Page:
Source: U.S. Bureau of Labor Statistics, “Labor Force Flows Employed to Unemployed: 16 Years and Over” and “Labor Force Flows Not in Labor Force to Employed: 16 Years and Over,” Labor Force Status Flows from the Current Population Survey, retrieved January 2020 from Federal Reserve Bank of St. Louis Economic Data (FRED)
Further, in their 2014 working paper, David Blanchflower and Adam Posen of the Peterson Institute for International Economics have found that the downward pressure on wages stemming from adults not in the labor force (but in effect part of the pool of workers competing for jobs) has increased significantly after 2002 relative to the 10 years before.
Both of these measures—the quantity-side measure of how many new jobs are filled by those from out of the labor force and assessments of how much downward wage pressure is exerted by those not in the labor force—indicate that workers out of the labor force are more substitutable for the unemployed than they were in the past. In turn, this means that compared with previous historical periods, any given unemployment rate today obscures the slack embodied in adults not in the labor force who are nevertheless quite likely to be tomorrow’s potential workers.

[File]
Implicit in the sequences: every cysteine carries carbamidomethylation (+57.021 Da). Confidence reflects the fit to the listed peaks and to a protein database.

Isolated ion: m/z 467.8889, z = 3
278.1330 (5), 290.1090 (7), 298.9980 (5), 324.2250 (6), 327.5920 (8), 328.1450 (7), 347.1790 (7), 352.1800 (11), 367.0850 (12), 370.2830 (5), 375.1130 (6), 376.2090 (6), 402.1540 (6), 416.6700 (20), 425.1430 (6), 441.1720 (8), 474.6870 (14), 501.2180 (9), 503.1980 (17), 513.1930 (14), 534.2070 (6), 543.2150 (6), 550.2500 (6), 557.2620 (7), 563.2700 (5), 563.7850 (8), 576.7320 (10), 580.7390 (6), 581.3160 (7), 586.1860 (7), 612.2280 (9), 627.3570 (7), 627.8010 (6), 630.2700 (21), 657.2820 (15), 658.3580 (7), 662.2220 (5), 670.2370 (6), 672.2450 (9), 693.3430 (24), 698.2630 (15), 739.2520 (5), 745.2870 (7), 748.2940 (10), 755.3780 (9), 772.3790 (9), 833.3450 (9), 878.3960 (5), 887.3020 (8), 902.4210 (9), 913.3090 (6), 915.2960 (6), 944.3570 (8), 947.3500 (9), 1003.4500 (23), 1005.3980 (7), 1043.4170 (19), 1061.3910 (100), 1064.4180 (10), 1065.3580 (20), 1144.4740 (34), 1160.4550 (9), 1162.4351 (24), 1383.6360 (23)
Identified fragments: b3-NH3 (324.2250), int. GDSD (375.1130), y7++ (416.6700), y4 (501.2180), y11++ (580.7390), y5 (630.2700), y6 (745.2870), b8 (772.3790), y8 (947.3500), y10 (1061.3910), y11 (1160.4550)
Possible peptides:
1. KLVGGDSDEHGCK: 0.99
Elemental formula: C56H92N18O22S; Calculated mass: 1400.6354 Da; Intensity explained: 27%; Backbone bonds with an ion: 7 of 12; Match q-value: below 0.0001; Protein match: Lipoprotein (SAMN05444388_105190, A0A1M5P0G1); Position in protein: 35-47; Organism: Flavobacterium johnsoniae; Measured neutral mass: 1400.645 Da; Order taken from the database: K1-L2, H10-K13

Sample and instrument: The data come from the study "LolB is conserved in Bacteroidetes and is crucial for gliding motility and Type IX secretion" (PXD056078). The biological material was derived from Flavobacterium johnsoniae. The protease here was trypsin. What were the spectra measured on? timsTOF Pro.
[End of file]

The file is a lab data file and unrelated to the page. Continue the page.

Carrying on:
Be careful when comparing unemployment rates over time
It is by now well recognized that the relationship between the unemployment rate and wage growth is different in recent years than it has been in the past. Part of this divergence is likely due to genuine structural changes in the economy, particularly the degraded bargaining power and leverage of typical workers due to policy choices. But some of the divergence is likely simply because a given unemployment rate is not providing the same signal about labor market tightness over time due to compositional changes in the workforce and difficulties in deriving an aggregate unemployment rate from a household survey. It is worth noting that many of these issues that blur signals from the unemployment rate will apply to other quantity-side measures of labor market slack, like the prime-age employment rate. Finally, the line between the officially unemployed versus potential workers currently classified as not in the labor force has become ever muddier over time.
All of this implies that policymakers—particularly those at the Fed—must continue to be extremely modest in how well they think they can forecast coming wage and price pressure stemming from unemployment. Instead, they should let the data speak and worry about wage and price pressure when it comes—and not rely on historical relationships between unemployment, wages, and prices to make policy going forward.